Most EU states have shown themselves deeply reluctant to deploy military forces for combat. An EU army will no doubt have many flags and generals, and impressive headquarters, but will be hamstrung by the vacillation, political correctness and interminable working restrictions that are the hallmarks of Europe today.

If Britain remains in the EU we will sign up to a European army no matter what our political leaders tell us today. The referendum will be seen as a mandate for the ever-closer union that so many are working towards. However, it is hard to see how a European army could be formed without Britain, so Brexit is likely to scupper the project and thus keep Europe as a whole stronger.

Britain’s “Routine and Commonplace” Anti-Semitism

Article published by The Gatestone Institute, 2 May 2016.

by Richard Kemp and Jasper Reid

Battle-hardened British soldiers were moved to tears by the horrors they witnessed at the Nazi charnel house of Bergen-Belsen when they liberated the concentration camp in April 1945. Yet seventy years after thousands of troops fought and died to destroy the regime that murdered six million Jews, the scourge of anti-Semitism is again on the march across Europe.

In just one week, a British student leader, a Labour Party constituency MP, a London council leader, a member of Labour’s National Executive Committee and even Labour leader Jeremy Corbyn have all been accused of being mired in Jew-hatred.

It is the tip of the iceberg. Each of these people was voted into power by an electorate that knew exactly what their views were. Had they not held these views they would not have been elected.

All are on the political left, but the problem does not stop there. The cancer of Jew-hatred today spreads from right to left throughout European nations and in all supranational bodies including the European Union and the United Nations. It is led by politicians, human rights groups and the media, whose contorted worldview has contaminated ordinary people on a scale unimaginable possibly even to the arch-propagandist Dr. Josef Goebbels himself.

In the 21st Century, outside the Middle East, it is hard to express hatred of Jews publicly. So Jew-haters everywhere have adopted a proxy: the Jewish state. Israel is the acceptable target of their hate. That is why Labour MP Naz Shah’s “solution,” with chilling echoes of Reinhard Heydrich, was to “transport” all the Jews out of Israel, with the obvious implication that this would be done forcibly and violently.

It is why National Union of Students President Malia Bouattia advocated violence against Israel and accused the international media of being “Zionist-led.” It is why Muhammed Butt, a London Labour council leader, shared a Facebook post denouncing Israel as “a terrorist state like ISIS.” It is why former London Mayor and Labour National Executive member Ken Livingstone sought to discredit Zionism by his assertion that Hitler supported it.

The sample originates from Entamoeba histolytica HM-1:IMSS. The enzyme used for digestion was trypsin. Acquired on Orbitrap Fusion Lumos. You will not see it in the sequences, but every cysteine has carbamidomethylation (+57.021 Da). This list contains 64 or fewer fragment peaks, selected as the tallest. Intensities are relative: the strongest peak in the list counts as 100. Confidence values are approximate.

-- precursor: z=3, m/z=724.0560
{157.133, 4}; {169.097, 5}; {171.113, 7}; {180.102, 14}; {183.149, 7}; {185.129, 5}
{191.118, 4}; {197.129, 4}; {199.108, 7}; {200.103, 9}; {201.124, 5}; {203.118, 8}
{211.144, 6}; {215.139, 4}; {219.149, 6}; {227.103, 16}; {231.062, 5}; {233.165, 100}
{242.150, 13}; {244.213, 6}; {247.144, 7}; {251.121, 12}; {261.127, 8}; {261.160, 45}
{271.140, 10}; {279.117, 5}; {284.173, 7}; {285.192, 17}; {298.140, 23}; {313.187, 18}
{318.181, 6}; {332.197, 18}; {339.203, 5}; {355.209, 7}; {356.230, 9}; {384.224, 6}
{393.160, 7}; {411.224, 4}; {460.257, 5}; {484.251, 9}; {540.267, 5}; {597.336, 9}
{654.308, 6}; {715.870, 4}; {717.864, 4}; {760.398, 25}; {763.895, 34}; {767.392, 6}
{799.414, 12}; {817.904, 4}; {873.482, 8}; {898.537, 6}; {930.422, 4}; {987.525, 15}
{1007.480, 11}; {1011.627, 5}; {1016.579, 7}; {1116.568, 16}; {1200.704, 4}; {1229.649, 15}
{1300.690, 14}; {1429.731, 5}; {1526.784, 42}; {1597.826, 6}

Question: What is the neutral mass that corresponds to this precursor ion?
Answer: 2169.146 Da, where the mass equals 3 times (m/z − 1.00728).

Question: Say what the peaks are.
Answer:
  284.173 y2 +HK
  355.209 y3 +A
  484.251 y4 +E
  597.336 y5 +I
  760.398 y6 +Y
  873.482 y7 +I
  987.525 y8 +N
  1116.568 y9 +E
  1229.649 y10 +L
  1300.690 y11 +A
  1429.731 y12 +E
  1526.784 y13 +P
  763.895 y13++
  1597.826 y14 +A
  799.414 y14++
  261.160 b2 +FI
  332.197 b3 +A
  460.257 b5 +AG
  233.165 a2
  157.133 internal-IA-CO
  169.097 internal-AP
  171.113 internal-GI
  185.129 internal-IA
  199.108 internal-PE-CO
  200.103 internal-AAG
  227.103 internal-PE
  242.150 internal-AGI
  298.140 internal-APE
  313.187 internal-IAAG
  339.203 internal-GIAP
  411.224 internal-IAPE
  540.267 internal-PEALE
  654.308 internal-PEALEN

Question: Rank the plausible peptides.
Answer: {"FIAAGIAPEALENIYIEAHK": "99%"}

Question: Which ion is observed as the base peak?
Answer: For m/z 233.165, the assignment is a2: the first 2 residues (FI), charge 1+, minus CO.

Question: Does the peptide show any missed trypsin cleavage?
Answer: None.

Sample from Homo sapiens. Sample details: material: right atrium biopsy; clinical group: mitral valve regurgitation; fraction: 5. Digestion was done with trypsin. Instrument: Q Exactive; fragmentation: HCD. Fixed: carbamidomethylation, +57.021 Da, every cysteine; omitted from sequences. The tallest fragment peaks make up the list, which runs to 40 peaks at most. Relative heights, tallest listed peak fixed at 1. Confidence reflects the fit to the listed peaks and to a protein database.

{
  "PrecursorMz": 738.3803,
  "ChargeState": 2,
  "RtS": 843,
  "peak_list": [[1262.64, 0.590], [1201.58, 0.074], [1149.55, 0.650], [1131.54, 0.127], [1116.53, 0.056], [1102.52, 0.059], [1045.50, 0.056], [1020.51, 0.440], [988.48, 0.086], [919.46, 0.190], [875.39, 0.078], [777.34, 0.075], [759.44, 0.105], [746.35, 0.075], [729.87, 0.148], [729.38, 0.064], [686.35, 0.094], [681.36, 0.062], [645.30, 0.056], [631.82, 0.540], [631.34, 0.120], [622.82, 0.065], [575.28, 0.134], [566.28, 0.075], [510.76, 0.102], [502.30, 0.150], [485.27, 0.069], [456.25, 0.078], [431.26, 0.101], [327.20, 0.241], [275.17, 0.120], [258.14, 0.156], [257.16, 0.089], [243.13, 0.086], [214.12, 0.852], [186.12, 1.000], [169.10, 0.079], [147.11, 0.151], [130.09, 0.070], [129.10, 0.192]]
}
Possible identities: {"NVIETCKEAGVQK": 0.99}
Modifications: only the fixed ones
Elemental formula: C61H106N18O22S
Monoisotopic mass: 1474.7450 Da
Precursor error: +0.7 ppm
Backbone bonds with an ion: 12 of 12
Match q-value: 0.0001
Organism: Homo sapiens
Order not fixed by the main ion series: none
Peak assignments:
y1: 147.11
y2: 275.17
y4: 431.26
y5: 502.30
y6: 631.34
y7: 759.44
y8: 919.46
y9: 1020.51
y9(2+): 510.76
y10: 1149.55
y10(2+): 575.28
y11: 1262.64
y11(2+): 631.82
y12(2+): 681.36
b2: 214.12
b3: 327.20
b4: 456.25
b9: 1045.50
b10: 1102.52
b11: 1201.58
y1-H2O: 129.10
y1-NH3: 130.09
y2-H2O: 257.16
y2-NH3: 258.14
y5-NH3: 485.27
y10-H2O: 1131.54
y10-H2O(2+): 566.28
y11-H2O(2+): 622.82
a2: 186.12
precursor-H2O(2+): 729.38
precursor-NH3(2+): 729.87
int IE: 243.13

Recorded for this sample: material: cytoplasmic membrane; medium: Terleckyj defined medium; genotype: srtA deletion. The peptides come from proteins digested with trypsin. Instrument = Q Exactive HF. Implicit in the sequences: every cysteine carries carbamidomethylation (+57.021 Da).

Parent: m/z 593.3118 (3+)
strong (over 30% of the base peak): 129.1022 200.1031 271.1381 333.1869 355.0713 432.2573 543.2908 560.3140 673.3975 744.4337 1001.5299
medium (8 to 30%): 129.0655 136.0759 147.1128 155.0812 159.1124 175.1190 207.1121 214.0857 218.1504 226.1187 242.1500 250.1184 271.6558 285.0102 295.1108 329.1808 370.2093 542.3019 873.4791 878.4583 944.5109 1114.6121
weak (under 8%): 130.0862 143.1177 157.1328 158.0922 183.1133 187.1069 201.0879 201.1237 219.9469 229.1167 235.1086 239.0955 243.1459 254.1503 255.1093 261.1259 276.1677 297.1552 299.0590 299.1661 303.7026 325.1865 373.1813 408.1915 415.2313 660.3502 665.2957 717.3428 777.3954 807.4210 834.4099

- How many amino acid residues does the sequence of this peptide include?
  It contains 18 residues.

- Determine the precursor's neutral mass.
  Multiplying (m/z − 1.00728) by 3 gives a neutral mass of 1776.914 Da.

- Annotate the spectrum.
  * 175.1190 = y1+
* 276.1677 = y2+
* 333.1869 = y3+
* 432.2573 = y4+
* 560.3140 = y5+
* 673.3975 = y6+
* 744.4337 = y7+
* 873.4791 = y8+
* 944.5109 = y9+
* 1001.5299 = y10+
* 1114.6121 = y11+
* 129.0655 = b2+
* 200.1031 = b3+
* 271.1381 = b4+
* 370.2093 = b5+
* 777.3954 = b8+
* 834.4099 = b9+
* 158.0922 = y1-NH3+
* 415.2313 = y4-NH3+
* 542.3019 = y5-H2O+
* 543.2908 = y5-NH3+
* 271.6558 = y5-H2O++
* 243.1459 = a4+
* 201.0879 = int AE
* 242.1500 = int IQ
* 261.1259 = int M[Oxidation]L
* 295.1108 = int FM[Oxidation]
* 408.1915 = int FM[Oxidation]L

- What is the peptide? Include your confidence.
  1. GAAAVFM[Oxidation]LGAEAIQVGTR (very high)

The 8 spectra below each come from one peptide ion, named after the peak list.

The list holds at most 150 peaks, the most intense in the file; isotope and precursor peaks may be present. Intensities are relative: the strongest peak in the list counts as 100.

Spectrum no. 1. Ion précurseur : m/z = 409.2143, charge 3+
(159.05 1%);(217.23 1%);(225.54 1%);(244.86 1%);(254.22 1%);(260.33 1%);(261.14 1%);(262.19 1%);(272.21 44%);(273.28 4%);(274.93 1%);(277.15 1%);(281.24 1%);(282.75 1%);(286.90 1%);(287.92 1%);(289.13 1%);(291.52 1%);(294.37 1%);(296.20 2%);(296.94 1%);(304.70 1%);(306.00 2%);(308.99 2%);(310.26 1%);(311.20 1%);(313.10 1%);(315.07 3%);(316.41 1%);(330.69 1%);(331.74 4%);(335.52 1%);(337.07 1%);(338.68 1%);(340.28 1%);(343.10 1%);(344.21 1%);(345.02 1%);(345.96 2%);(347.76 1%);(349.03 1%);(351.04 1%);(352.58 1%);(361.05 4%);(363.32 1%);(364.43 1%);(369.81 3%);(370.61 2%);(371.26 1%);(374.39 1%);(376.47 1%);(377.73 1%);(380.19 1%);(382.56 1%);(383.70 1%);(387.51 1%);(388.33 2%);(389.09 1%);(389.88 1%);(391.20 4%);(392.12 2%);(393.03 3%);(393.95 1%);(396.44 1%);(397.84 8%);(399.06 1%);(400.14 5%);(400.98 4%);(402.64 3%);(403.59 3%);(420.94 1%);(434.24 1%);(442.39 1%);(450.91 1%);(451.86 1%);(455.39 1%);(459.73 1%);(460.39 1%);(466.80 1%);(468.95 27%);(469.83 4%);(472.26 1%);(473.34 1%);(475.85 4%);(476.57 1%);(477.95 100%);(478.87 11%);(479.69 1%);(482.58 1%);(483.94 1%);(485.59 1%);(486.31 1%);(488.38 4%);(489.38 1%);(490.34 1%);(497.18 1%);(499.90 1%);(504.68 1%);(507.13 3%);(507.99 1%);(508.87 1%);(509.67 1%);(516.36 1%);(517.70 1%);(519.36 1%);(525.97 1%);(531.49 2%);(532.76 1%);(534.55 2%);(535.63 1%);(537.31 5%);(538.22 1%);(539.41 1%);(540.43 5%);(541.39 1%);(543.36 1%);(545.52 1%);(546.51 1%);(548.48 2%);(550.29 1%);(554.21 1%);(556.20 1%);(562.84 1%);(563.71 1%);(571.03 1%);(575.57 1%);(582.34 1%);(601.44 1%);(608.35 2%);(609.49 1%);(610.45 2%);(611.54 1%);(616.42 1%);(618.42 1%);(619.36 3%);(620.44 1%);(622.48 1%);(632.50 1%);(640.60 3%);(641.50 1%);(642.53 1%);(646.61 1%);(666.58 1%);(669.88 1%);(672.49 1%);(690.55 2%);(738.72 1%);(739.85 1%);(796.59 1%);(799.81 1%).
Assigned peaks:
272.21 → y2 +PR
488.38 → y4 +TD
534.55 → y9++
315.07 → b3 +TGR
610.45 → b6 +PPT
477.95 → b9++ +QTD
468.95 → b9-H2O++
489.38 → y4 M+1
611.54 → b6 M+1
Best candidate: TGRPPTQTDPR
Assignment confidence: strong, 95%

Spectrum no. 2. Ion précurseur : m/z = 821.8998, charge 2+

Where does all this hatred come from? Its long lineage begins with the Muslim prophet Muhammed and its modern form pre-dates Hitler. Back in the 1920s and 30s, murderous Arab gangs attacked Jewish communities in post-Ottoman, British Mandated Palestine and tried to drive them into the sea. They were stopped by Britain’s Captain Orde Wingate, who taught the Jews to defend themselves, fighting alongside British troops. Continue reading

Why we are optimistic about Zionism

Article published in Asia Times, 28 April 2016

by Col. Richard Kemp, Yossi Raskas and Dr. Harold Rhode

The Middle East is a mess. Terrorism is weakening resolve in the West. The migration crisis threatens to unravel the transatlantic security fabric. Civil society is faltering.

The answer is straightforward: Zionism, the movement inspired by belief that the Jewish people should return to the Land of Israel to rebuild their own sovereign state, has succeeded in one of the most inhospitable regions on Earth. And it continues to lead the way as a beacon of moral clarity and success for the West.

Of course, statehood is no guarantee for security, and we cannot perfectly predict fluctuations in the terrorist marketplace. We do not know, for example, whether Iran will decide to break out toward nuclear weaponization today, tomorrow or fifteen years from now. What is clear, however, is that western rapprochement with Iran is moving forward, well before either the US or the European Union is capable of outlining an effective contingency plan.

But fears regarding Israel’s survival would be overwrought. The Israel Defense Forces—the strongest military in the Middle East —will remain battle-ready, as they always have been. They will continue to set the standard, morally and militarily, for armies of liberal democracies to operate against sub-state enemies.

Ultimately, Israel will not only survive but thrive. Since its inception, the Jewish state has endured several major wars, waves of suicide attacks, and other traumatic events. Still, Israel’s birth rate is steadily climbing, its economy is punching far above its weight, and its diplomatic ties with Sunni Arab states are growing stronger.